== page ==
Think about how much the world changed from 1913 to 1993. In 1913, it was not uncommon for the family car to still be a horse and buggy, the radio was only a work in-progress, and Harry Truman had not yet turned 30.
Now imagine how much will change between 2013 and 2093. What will people then, on the eve of the 22nd Century, think when they look back at the early 21st Century?
Our descendants will be able to get a glimpse of the past when they open the Historic Truman Courthouse time capsule that was sealed during a special ceremony Saturday, May 10 at the recently renovated landmark on Independence Square.
Joining Jackson County Executive Mike Sanders for the historic occasion were Independence Mayor Eileen Weir, former Independence Mayor Don Reimel, Jackson County Historical Society Executive Director Steve Noll and Harry S. Truman impersonator Neil Johnson. The honor of closing the time capsule doors went to a pair of Mill Creek Elementary fourth graders, Kimberly Kuhlman and Haden Long, winners of a What did 2013 mean to me poetry contest that the county sponsored. (All the poems submitted for the contest were included inside the time capsule.)
"The sealing of this time capsule is a great historical event that sets up another event nearly 80 years from now," said County Executive Sanders.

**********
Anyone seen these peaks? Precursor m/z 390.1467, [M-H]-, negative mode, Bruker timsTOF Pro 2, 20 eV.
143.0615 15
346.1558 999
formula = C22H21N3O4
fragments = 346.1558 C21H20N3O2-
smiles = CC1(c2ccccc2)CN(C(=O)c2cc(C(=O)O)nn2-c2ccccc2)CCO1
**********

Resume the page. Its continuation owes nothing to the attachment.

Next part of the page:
The capsule is to be reopened September 7, 2093, exactly 80 years to the day Jackson County officially reopened the Historic Truman Courthouse following extensive multi-phased renovations -- and 160 years (also to the day) that Harry Truman, then the Jackson County's Presiding Judge, also rededicated the iconic building following its remodeling in 1933.
Mayor Weir likened the courthouse restoration to the renovation of Union Station and the Liberty Memorial in Kansas City.
Former Mayor Reimel encouraged the crowd to take notes of what they did on the day the capsule was sealed and then pass those notes along to their children. "This is where history has a life," he said.
County Executive Sanders handed over the time capsule keys to the Jackson County Historical Society, which will serve as the capsule's caretaker until it is opened in 2093. The organization's offices are located in the renovated courthouse.
The time capsule itself is a historic artifact from the courthouse -- a safe that construction crews uncovered during their renovations work on the building, which has been listed on the National Register of Historical Places since 1972.
Artists from the MyARTS center, a Jackson County facility also located in Independence, designed the outside of the time capsule. Placed in the time capsule are sketches showcasing their design process. The five artists producing the mural were Fort Osage High School seniors Caitlin Echols and Allie Culver, William Chrisman High School senior Katelyn Cogan, and two Truman High School students, senior Robin Prantl and sophomore Kamala Bayliff.
The Jackson County COMBAT program funds MyARTS, while the County Prosecutor's Office oversees the program, which provides at-risk youths a safe place to express and develop their artistic creativity.